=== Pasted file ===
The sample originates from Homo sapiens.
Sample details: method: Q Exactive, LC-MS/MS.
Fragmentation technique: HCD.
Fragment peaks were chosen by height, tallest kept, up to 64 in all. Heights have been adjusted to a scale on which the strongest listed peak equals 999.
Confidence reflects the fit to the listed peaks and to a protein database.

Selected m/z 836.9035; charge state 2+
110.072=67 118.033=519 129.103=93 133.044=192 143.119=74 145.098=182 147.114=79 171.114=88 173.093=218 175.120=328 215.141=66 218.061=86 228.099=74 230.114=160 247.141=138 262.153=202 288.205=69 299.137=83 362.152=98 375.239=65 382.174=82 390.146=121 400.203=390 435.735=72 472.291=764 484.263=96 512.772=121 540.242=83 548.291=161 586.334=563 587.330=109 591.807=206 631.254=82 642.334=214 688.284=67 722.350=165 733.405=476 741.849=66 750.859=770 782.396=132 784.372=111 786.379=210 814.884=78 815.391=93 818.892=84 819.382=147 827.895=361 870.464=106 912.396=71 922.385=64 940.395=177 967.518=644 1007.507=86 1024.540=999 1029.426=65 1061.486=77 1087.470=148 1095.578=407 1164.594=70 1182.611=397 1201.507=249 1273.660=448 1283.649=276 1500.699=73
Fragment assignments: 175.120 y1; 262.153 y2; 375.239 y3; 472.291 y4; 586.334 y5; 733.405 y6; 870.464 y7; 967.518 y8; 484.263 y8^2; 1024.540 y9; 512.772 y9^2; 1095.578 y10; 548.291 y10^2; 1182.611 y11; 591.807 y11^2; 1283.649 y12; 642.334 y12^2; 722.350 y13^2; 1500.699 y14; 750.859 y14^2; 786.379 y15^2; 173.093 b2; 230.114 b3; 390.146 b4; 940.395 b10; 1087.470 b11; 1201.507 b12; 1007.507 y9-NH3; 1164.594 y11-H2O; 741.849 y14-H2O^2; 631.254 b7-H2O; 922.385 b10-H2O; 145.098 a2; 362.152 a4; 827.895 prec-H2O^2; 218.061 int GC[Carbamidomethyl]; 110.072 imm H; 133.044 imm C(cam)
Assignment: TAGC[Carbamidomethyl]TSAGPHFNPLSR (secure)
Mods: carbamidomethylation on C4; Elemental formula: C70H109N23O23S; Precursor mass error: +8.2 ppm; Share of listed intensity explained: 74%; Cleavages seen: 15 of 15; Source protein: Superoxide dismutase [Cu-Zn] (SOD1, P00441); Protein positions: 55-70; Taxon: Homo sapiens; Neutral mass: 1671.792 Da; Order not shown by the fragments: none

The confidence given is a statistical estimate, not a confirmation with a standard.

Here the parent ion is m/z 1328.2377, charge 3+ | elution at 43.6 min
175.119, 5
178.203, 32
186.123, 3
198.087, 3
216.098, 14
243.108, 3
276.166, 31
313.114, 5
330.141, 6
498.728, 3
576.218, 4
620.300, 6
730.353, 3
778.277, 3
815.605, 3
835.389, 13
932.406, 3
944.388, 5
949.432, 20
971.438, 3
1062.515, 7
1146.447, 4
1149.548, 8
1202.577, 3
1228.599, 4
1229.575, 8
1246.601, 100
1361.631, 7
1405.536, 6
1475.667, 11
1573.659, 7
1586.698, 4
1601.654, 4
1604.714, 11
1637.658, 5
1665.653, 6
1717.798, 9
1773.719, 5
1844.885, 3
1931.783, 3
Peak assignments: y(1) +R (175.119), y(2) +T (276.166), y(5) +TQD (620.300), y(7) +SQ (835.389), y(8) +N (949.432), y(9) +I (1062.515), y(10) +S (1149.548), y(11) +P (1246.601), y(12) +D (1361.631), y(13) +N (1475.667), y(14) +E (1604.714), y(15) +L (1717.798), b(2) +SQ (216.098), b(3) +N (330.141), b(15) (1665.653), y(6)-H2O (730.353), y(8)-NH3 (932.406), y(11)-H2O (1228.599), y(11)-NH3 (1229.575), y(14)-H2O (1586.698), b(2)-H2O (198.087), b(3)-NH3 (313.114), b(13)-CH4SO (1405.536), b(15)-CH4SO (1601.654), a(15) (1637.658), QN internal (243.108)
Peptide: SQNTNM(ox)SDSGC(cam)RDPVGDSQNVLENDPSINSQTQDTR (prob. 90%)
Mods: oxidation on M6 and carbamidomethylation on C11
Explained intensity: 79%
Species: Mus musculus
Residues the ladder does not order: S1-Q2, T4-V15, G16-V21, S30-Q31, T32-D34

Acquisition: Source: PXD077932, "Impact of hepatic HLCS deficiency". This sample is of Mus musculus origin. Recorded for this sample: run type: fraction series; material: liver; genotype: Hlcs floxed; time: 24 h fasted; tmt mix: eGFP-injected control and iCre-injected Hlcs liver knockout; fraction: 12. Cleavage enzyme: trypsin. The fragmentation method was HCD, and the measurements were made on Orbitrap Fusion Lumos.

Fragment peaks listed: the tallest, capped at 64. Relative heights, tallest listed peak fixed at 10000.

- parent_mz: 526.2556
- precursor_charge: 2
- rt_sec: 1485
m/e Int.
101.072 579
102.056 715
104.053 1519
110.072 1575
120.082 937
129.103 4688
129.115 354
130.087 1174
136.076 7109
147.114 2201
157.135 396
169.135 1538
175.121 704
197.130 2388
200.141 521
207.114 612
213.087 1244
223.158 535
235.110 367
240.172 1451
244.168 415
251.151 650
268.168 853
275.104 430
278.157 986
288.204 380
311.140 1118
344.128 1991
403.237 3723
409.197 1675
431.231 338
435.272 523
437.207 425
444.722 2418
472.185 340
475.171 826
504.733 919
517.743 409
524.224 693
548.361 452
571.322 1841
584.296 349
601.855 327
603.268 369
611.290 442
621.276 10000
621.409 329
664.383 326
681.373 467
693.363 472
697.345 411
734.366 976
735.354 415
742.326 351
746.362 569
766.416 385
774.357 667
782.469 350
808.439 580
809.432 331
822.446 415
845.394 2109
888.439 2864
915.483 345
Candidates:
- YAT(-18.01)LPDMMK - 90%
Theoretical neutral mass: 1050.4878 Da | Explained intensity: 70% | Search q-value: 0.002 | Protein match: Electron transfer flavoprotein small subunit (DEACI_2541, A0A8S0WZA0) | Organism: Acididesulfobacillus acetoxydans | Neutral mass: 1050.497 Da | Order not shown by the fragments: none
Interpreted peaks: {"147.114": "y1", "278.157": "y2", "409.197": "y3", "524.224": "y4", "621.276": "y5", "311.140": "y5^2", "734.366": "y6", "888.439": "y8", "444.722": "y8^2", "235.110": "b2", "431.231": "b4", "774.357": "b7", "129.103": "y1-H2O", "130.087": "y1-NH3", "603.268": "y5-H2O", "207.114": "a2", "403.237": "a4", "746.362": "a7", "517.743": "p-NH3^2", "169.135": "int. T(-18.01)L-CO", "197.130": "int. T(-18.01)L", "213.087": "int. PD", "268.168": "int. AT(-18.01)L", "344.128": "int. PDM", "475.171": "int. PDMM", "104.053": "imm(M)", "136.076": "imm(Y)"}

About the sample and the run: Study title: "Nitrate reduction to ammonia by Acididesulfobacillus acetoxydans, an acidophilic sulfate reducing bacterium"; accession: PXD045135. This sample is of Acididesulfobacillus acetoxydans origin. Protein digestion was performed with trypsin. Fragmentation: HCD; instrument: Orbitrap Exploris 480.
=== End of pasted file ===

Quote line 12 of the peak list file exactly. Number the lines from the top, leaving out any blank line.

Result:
Here the parent ion is m/z 1328.2377, charge 3+ | elution at 43.6 min